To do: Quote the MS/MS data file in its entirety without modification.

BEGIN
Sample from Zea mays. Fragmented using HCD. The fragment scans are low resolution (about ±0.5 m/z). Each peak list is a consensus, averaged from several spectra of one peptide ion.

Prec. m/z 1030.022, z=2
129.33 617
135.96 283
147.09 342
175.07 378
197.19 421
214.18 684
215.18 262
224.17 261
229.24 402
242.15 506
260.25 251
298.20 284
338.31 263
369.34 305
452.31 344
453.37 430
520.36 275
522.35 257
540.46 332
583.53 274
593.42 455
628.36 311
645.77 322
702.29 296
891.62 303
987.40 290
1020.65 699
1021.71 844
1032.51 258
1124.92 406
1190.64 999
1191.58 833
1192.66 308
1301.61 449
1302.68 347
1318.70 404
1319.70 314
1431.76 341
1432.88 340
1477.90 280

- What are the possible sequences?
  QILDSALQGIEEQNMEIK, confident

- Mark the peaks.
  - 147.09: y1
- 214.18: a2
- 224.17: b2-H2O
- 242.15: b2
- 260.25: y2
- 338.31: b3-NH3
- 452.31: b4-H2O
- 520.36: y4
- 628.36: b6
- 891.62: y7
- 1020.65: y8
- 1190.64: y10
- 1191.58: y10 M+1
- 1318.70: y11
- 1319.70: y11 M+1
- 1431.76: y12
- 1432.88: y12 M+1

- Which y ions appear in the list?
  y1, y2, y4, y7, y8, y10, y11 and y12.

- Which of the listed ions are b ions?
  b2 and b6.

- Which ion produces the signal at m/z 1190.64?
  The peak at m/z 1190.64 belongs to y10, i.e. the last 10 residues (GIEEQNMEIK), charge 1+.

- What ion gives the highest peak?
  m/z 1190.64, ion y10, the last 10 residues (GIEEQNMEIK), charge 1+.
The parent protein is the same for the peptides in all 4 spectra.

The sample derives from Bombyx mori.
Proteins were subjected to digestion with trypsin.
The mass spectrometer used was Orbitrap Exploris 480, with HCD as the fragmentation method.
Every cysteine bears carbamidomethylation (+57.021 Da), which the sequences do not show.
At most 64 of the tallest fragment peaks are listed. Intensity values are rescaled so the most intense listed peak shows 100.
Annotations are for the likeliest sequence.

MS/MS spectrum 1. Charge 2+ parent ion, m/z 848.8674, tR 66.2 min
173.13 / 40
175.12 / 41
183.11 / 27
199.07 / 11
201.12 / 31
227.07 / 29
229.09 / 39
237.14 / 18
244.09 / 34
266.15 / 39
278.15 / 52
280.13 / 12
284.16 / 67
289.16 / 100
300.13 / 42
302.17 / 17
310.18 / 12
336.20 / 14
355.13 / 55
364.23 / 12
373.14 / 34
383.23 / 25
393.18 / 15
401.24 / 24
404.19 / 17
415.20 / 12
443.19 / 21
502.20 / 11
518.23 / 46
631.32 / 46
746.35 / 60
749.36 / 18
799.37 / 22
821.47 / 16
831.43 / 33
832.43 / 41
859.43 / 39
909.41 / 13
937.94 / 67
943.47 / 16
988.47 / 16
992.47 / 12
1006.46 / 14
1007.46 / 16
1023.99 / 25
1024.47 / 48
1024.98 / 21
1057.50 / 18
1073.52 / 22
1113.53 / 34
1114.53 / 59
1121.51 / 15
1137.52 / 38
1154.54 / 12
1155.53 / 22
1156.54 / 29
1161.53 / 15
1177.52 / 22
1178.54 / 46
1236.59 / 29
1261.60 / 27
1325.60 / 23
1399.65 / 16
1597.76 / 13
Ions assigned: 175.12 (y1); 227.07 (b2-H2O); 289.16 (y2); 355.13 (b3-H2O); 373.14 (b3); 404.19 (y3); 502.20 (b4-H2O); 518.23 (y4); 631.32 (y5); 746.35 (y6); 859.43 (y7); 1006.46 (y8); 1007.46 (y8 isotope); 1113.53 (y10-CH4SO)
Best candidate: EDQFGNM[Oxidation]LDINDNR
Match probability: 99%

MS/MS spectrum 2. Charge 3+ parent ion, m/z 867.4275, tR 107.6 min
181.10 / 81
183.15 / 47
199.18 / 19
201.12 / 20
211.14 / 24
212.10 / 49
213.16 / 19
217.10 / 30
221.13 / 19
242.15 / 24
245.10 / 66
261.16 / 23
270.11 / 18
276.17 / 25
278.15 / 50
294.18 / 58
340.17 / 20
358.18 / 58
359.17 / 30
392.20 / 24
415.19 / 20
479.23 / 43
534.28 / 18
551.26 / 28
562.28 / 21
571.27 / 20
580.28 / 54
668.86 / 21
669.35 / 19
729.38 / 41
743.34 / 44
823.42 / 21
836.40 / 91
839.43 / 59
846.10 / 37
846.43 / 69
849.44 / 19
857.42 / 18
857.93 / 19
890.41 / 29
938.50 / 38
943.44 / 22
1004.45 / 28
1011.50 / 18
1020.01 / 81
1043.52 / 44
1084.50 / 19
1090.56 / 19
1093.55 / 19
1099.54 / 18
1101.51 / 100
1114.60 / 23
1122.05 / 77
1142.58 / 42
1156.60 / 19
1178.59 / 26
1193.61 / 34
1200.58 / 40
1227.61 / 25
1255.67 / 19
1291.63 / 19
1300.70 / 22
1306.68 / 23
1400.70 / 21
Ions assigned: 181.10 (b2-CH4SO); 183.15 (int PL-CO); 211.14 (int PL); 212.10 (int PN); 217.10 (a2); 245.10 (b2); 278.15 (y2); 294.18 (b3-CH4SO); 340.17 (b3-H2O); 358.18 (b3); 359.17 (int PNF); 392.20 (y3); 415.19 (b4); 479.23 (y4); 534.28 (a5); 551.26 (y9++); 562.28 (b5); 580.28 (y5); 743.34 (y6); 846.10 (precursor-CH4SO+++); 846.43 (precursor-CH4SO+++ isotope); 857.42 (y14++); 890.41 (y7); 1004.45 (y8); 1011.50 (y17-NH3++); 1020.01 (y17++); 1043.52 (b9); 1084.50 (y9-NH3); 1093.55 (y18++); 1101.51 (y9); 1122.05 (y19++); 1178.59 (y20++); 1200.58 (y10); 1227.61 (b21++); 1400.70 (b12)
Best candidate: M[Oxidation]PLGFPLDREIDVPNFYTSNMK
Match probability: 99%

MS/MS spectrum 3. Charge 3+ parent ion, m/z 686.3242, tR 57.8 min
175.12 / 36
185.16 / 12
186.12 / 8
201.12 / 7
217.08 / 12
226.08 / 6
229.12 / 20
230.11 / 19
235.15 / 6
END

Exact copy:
Sample from Zea mays. Fragmented using HCD. The fragment scans are low resolution (about ±0.5 m/z). Each peak list is a consensus, averaged from several spectra of one peptide ion.

Prec. m/z 1030.022, z=2
129.33 617
135.96 283
147.09 342
175.07 378
197.19 421
214.18 684
215.18 262
224.17 261
229.24 402
242.15 506
260.25 251
298.20 284
338.31 263
369.34 305
452.31 344
453.37 430
520.36 275
522.35 257
540.46 332
583.53 274
593.42 455
628.36 311
645.77 322
702.29 296
891.62 303
987.40 290
1020.65 699
1021.71 844
1032.51 258
1124.92 406
1190.64 999
1191.58 833
1192.66 308
1301.61 449
1302.68 347
1318.70 404
1319.70 314
1431.76 341
1432.88 340
1477.90 280

- What are the possible sequences?
  QILDSALQGIEEQNMEIK, confident

- Mark the peaks.
  - 147.09: y1
- 214.18: a2
- 224.17: b2-H2O
- 242.15: b2
- 260.25: y2
- 338.31: b3-NH3
- 452.31: b4-H2O
- 520.36: y4
- 628.36: b6
- 891.62: y7
- 1020.65: y8
- 1190.64: y10
- 1191.58: y10 M+1
- 1318.70: y11
- 1319.70: y11 M+1
- 1431.76: y12
- 1432.88: y12 M+1

- Which y ions appear in the list?
  y1, y2, y4, y7, y8, y10, y11 and y12.

- Which of the listed ions are b ions?
  b2 and b6.

- Which ion produces the signal at m/z 1190.64?
  The peak at m/z 1190.64 belongs to y10, i.e. the last 10 residues (GIEEQNMEIK), charge 1+.

- What ion gives the highest peak?
  m/z 1190.64, ion y10, the last 10 residues (GIEEQNMEIK), charge 1+.
The parent protein is the same for the peptides in all 4 spectra.

The sample derives from Bombyx mori.
Proteins were subjected to digestion with trypsin.
The mass spectrometer used was Orbitrap Exploris 480, with HCD as the fragmentation method.
Every cysteine bears carbamidomethylation (+57.021 Da), which the sequences do not show.
At most 64 of the tallest fragment peaks are listed. Intensity values are rescaled so the most intense listed peak shows 100.
Annotations are for the likeliest sequence.

MS/MS spectrum 1. Charge 2+ parent ion, m/z 848.8674, tR 66.2 min
173.13 / 40
175.12 / 41
183.11 / 27
199.07 / 11
201.12 / 31
227.07 / 29
229.09 / 39
237.14 / 18
244.09 / 34
266.15 / 39
278.15 / 52
280.13 / 12
284.16 / 67
289.16 / 100
300.13 / 42
302.17 / 17
310.18 / 12
336.20 / 14
355.13 / 55
364.23 / 12
373.14 / 34
383.23 / 25
393.18 / 15
401.24 / 24
404.19 / 17
415.20 / 12
443.19 / 21
502.20 / 11
518.23 / 46
631.32 / 46
746.35 / 60
749.36 / 18
799.37 / 22
821.47 / 16
831.43 / 33
832.43 / 41
859.43 / 39
909.41 / 13
937.94 / 67
943.47 / 16
988.47 / 16
992.47 / 12
1006.46 / 14
1007.46 / 16
1023.99 / 25
1024.47 / 48
1024.98 / 21
1057.50 / 18
1073.52 / 22
1113.53 / 34
1114.53 / 59
1121.51 / 15
1137.52 / 38
1154.54 / 12
1155.53 / 22
1156.54 / 29
1161.53 / 15
1177.52 / 22
1178.54 / 46
1236.59 / 29
1261.60 / 27
1325.60 / 23
1399.65 / 16
1597.76 / 13
Ions assigned: 175.12 (y1); 227.07 (b2-H2O); 289.16 (y2); 355.13 (b3-H2O); 373.14 (b3); 404.19 (y3); 502.20 (b4-H2O); 518.23 (y4); 631.32 (y5); 746.35 (y6); 859.43 (y7); 1006.46 (y8); 1007.46 (y8 isotope); 1113.53 (y10-CH4SO)
Best candidate: EDQFGNM[Oxidation]LDINDNR
Match probability: 99%

MS/MS spectrum 2. Charge 3+ parent ion, m/z 867.4275, tR 107.6 min
181.10 / 81
183.15 / 47
199.18 / 19
201.12 / 20
211.14 / 24
212.10 / 49
213.16 / 19
217.10 / 30
221.13 / 19
242.15 / 24
245.10 / 66
261.16 / 23
270.11 / 18
276.17 / 25
278.15 / 50
294.18 / 58
340.17 / 20
358.18 / 58
359.17 / 30
392.20 / 24
415.19 / 20
479.23 / 43
534.28 / 18
551.26 / 28
562.28 / 21
571.27 / 20
580.28 / 54
668.86 / 21
669.35 / 19
729.38 / 41
743.34 / 44
823.42 / 21
836.40 / 91
839.43 / 59
846.10 / 37
846.43 / 69
849.44 / 19
857.42 / 18
857.93 / 19
890.41 / 29
938.50 / 38
943.44 / 22
1004.45 / 28
1011.50 / 18
1020.01 / 81
1043.52 / 44
1084.50 / 19
1090.56 / 19
1093.55 / 19
1099.54 / 18
1101.51 / 100
1114.60 / 23
1122.05 / 77
1142.58 / 42
1156.60 / 19
1178.59 / 26
1193.61 / 34
1200.58 / 40
1227.61 / 25
1255.67 / 19
1291.63 / 19
1300.70 / 22
1306.68 / 23
1400.70 / 21
Ions assigned: 181.10 (b2-CH4SO); 183.15 (int PL-CO); 211.14 (int PL); 212.10 (int PN); 217.10 (a2); 245.10 (b2); 278.15 (y2); 294.18 (b3-CH4SO); 340.17 (b3-H2O); 358.18 (b3); 359.17 (int PNF); 392.20 (y3); 415.19 (b4); 479.23 (y4); 534.28 (a5); 551.26 (y9++); 562.28 (b5); 580.28 (y5); 743.34 (y6); 846.10 (precursor-CH4SO+++); 846.43 (precursor-CH4SO+++ isotope); 857.42 (y14++); 890.41 (y7); 1004.45 (y8); 1011.50 (y17-NH3++); 1020.01 (y17++); 1043.52 (b9); 1084.50 (y9-NH3); 1093.55 (y18++); 1101.51 (y9); 1122.05 (y19++); 1178.59 (y20++); 1200.58 (y10); 1227.61 (b21++); 1400.70 (b12)
Best candidate: M[Oxidation]PLGFPLDREIDVPNFYTSNMK
Match probability: 99%

MS/MS spectrum 3. Charge 3+ parent ion, m/z 686.3242, tR 57.8 min
175.12 / 36
185.16 / 12
186.12 / 8
201.12 / 7
217.08 / 12
226.08 / 6
229.12 / 20
230.11 / 19
235.15 / 6